Now note this: Science is, to give a rough—but accurate—definition the ‘systematic study of the structure and behavior of the physical and natural world.’ Or in other words, looking at how the natural world functions, works, and fits together. What purpose causes things to function the way they do. With me so far?
Okay, now ask yourself this: What does a lot of religion do? If you answered “provide explanations and answers as to how the natural world functions works, and fits together” then you are correct.
Look at ancient creation myths from around the world, for example. Why do they exist? Why were they repeated by people? Because they were explanations for how the world worked, and people seek for that. And this is a trend seen the world over: Intelligent sapients seek to understand and explain the world around them. That which can’t be explained or which isn’t understood is often reacted to with fear and even paranoia.
If you need a current example of that, just Google “5G coronavirus” and boggle at the number of people who are so unfamiliar with how the world around them works that they’re actively setting fire to 5G towers because they believe it to be the source of their ills.
But getting back on topic, this is why books that leave out a culture or character’s religion and faith can feel empty: Because part of human nature is to come up with our own “faith” of how the world operates, and when we read of an entire setting where no one has done that, the setting feels fake.
“But wait,” some of you may say, jumping to modern philosophy. “Doesn’t science replace religion? Doesn’t having science mean there is no religion?”
Not at all, and for two reasons. The first is that science and understood religion often go hand-in-hand. Those that are religious desire to understand the world, and so put their theories to the test with rigorous examination and study with the tools they have.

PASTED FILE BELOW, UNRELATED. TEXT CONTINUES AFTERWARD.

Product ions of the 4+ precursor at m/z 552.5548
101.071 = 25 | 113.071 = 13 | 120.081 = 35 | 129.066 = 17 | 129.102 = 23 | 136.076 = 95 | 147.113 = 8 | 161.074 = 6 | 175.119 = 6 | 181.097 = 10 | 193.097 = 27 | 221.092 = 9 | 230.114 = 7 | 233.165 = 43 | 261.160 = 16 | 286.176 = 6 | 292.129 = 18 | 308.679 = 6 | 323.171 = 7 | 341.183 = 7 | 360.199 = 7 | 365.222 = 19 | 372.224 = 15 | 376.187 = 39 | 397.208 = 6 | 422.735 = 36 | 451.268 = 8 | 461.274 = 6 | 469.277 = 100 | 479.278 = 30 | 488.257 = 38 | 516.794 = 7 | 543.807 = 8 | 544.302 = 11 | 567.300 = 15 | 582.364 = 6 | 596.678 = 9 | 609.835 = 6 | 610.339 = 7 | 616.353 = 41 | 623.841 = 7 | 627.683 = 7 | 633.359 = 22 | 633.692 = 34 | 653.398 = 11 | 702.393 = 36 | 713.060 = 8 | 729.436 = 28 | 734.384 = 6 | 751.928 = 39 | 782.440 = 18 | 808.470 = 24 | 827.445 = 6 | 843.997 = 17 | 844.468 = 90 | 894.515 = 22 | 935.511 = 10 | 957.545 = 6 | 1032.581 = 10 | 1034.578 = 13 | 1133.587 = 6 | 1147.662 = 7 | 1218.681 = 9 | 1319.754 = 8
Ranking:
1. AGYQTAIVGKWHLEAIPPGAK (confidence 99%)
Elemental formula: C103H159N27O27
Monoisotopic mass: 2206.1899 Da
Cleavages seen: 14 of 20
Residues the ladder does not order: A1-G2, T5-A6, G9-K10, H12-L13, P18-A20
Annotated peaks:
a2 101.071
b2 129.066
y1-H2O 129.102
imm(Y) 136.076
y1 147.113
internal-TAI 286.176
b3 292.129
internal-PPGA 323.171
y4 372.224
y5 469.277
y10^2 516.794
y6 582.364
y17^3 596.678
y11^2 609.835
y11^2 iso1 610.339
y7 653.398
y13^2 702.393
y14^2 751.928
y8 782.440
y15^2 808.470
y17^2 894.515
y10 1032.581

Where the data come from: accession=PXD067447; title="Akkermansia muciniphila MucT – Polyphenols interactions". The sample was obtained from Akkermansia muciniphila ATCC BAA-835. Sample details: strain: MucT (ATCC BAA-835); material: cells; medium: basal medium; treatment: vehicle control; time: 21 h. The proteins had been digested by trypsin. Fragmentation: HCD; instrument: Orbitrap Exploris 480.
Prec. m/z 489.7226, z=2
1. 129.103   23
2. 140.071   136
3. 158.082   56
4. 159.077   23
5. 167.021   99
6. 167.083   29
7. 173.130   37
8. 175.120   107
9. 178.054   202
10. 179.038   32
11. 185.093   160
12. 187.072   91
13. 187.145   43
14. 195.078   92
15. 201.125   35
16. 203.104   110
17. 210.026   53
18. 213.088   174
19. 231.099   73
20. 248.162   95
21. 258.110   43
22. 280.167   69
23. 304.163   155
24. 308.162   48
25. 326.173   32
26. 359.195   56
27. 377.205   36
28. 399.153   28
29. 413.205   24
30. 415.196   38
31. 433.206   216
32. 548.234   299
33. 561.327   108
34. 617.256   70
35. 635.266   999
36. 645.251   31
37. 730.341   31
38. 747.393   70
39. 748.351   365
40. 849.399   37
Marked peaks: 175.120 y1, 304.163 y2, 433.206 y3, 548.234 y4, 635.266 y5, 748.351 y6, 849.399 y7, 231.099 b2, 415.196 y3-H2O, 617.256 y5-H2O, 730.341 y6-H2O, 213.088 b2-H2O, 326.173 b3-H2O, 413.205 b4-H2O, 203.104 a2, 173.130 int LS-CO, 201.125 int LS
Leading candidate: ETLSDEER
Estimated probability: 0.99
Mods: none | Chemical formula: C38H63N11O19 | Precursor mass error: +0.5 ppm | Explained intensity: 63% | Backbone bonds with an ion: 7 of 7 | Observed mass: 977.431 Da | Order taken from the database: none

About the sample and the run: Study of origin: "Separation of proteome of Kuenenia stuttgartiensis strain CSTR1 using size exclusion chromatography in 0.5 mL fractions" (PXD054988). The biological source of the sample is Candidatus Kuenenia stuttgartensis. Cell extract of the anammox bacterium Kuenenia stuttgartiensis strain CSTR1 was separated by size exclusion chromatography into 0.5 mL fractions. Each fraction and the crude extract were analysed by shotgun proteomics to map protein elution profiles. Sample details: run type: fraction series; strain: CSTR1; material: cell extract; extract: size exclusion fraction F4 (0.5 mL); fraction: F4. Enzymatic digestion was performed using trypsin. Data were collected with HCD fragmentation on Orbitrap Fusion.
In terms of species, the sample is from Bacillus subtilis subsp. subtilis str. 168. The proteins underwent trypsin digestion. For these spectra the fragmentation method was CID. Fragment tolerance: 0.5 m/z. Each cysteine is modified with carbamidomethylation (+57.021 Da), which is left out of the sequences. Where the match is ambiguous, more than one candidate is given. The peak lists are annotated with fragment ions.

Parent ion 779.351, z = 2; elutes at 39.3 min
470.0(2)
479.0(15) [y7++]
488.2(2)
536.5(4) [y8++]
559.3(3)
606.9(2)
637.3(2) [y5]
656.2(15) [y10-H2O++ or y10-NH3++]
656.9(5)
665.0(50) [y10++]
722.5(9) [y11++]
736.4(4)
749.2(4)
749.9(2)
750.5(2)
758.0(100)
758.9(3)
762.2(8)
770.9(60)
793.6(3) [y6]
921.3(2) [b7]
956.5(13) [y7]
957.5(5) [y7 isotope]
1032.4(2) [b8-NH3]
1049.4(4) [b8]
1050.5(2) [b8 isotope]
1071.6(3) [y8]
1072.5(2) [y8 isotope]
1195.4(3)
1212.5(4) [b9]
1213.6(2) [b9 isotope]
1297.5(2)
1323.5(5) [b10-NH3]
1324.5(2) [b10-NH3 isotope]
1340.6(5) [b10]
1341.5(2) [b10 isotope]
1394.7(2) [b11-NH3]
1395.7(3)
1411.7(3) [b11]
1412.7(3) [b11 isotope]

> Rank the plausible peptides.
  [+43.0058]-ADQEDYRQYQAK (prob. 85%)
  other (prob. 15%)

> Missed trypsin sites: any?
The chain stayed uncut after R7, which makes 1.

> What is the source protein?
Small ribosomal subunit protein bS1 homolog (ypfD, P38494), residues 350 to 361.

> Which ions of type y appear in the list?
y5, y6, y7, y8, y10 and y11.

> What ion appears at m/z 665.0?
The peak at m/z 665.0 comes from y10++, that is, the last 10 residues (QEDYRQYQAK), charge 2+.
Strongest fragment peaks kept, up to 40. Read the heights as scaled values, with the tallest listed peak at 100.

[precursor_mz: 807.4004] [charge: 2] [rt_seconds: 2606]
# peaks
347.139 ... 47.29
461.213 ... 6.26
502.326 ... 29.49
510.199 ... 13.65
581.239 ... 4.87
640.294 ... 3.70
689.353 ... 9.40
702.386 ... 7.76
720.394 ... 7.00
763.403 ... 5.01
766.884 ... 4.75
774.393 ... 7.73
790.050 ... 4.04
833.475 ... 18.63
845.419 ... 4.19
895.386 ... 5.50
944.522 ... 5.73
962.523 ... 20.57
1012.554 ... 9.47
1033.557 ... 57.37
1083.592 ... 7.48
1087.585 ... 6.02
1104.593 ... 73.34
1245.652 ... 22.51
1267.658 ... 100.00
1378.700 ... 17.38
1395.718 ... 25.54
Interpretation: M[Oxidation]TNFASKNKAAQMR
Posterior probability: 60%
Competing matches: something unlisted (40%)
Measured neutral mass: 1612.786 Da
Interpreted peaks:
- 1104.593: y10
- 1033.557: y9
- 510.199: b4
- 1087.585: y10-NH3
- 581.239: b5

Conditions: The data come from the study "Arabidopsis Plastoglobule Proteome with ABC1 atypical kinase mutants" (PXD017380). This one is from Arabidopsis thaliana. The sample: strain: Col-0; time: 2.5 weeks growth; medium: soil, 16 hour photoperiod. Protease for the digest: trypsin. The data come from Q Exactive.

Sounds a lot like the scientific method, doesn’t it? The similarities run deeper than that. Both “science” and “religion” (both as a generic term) can have blind believers who, rather than self-examine, follow and let themselves become so sure of something that they refuse to accept new understanding when new knowledge comes to the forefront.
In fact, when asked about the concept of “science versus religion,” famed chemist Henry Erying stated “There isn’t anything to worry about between science and religion, because the contradictions are just in your own mind.” As he saw it, the further one got along either track and the closer the hunt for truth came to any answer, the closer the two paths came.
The second is that science can only explain so much in any period, and still leaves gaps, from the “why” to the “what.” Gaps that religious faith can fill in. Or vice-versa, with science filling in religious gaps.
Take, for example, the ancient Greeks. They had science, yes, but they still had a lot of religion, because their science, while capable of explaining and theorizing some things, couldn’t others. And in a jump back to two paragraphs ago, some of their science was also wrong (like the “four elements”).
Some of it was also right, and hundreds upon hundreds of years of research have shown their theories to be correct.
So what’s the takeaway here? Well, first and foremost is that we shouldn’t ignore the concept of religion in our written works or our worldbuilding. Doing so is like ignoring science. People look for explanations of things, be they philosophical questions like “Why are we here?” or physics-based like “Why does this wire glow when I heat it?” If you write any world where people don’t have questions of faith or religion, then you’ve created a world that doesn’t have the drive to find any sort of answers derived from scientific principles.
And that’s just … Well, I’m sure you can see how that might be wrong. That’s a world that can’t experience growth.
Now, this isn’t to say that any story needs to have a treatise on religion in it, no more than any book needs to do so with the science that may serve as the underpinning. But that’s the key term there: Underpinning. Religion and faith is a foundational element of mankind, today and in the past. If you entirely cut that out of your world, it leaves a noticeable gap.
Again to repeat myself, this isn’t to say that you must include a religious treatise somewhere in your work. Again, no more than you would consider including scientific papers in your Sci-Fi novel to explain every bit of math behind your Sci-Fi ship. What I am saying is that if you fail to acknowledge any science at all in your Sci-Fi novel, you’d question if it was a Sci-Fi novel. The same goes for completely ignoring religion or pretending that it doesn’t exist. It simply comes off as unrealistic.
Writing a fantasy world? You’d better believe that there are going to be religions in it. Different ways of explaining how the world came to be, or answering questions, or even assigning purpose. People will have searched for answers to questions.
Note as well that there will be differing answers out there as some people come to different conclusions. No world is going to have “one religion.” Sands, even if their literal diety lived on the planet, performed miracles, and was like “Yes, I am God.” there would be people who would still espouse other beliefs.